My dissertation consists of three essays which contribute new theoretical results to large panel data models with cross-sectional dependence. These essays try to answer or partially answer some prominent questions such as how to detect the presence of cross-sectional dependence and how to capture the latent structure of cross-sectional dependence and estimate parameters efficiently by removing its effects.
Chapter 2 introduces a nonparametric test for cross-sectional contemporaneous dependence in large dimensional panel data models based on the squared distance between the pair-wise joint density and the product of the marginals. The test can be applied to either raw observable data or residuals from local polynomial time series regressions for each individual to estimate the joint and marginal probability density functions of the error terms. In either case, we establish the asymptotic normality of our test statistic under the null hypothesis by permitting both the cross section dimension n and the time series dimension T to pass to infinity simultaneously and relying upon the Hoeffding decomposition of a two-fold U-statistic. We also establish the consistency of our test. A small set of Monte Carlo simulations is conducted to evaluate the finite sample performance of our test and compare it with that of Pesaran (2004) and Chen, Gao, and Li (2009).
Chapter 3 analyzes nonparametric dynamic panel data models with interactive fixed effects, where the predetermined regressors enter the models nonparametrically and the common factors enter the models linearly but with individual specific factor loadings. We consider the issues of estimation and specification testing when both the cross-sectional dimension N and the time dimension T are large. We propose sieve estimation for the nonparametric function by extending Bai's (2009) principal component analysis (PCA) to our nonparametric framework. Following Moon and Weidner's (2010, 2012) asymptotic expansion of the Gaussian quasilog-likelihood function, we derive the convergence rate for the sieve estimator and establish its asymptotic normality. The sources of asymptotic biases are discussed and a consistent bias-corrected estimator is provided. We also propose a consistent specification test for the linearity of the nonparametric functional form by comparing the linear and sieve estimators. We establish the asymptotic distributions of the test statistic under both the null hypothesis and a sequence of Pitman local alternatives.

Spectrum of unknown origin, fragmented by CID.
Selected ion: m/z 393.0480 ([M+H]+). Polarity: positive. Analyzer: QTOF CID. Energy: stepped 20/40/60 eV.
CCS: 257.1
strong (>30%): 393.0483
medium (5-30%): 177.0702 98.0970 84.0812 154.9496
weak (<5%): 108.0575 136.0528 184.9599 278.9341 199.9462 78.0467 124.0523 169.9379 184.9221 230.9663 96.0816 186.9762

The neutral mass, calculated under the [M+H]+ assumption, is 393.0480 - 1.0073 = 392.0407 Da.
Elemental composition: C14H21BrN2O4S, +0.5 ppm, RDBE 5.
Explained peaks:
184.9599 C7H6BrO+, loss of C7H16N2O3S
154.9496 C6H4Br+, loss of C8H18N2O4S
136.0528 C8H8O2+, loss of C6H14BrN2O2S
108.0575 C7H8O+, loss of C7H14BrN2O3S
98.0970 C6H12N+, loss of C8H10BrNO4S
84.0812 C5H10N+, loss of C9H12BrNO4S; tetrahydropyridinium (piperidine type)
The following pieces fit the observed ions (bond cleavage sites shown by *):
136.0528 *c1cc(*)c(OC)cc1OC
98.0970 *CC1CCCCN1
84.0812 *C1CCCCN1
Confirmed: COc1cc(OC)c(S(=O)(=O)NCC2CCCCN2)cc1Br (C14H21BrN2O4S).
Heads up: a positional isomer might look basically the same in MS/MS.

To improve the finite sample performance of the test, we also propose a bootstrap procedure to obtain the bootstrap p-values and justify its validity. Monte Carlo simulations are conducted to investigate the finite sample performance of our estimator and test. We apply our model to an economic growth data set to study the relationship between capital accumulation and real GDP growth rate.
Chapter 4 proposes a nonparametric test for common trends in semiparametric panel data models with fixed effects based on a measure of nonparametric goodness-of-fit (R2). We first estimate the model under the null hypothesis of common trends by the method of profile least squares, and obtain the augmented residual which consistently estimates the sum of the fixed effect and the disturbance under the null.
Then we run a local linear regression of the augmented residuals on a time trend and calculate the nonparametric R2 for each cross section unit. The proposed test statistic is obtained by averaging all cross sectional nonparametric R2's, which is close to 0 under the null and deviates from 0 under the alternative. We show that after appropriate standardization the test statistic is asymptotically normally distributed under both the null hypothesis and a sequence of Pitman local alternatives. We prove test consistency and propose a bootstrap procedure to obtain p-values. Monte Carlo simulations indicate that the test performs well infinite samples. Empirical applications are conducted exploring the commonality of spatial trends in UK climate change data and idiosyncratic trends in OECD real GDP growth data. Both applications reveal the fragility of the widely adopted common trends assumption.
|Commitee:||Jin, Sainan, Leung, Denis Heng-Yan, Phillips, Peter C. B.|
|School:||Singapore Management University (Singapore)|
|School Location:||Republic of Singapore|
|Source:||DAI-A 75/02(E), Dissertation Abstracts International|
|Subjects:||Statistics, Economic theory|
|Keywords:||Cross-sectional dependence, Factor model, Nonparametric testing, Panel data models|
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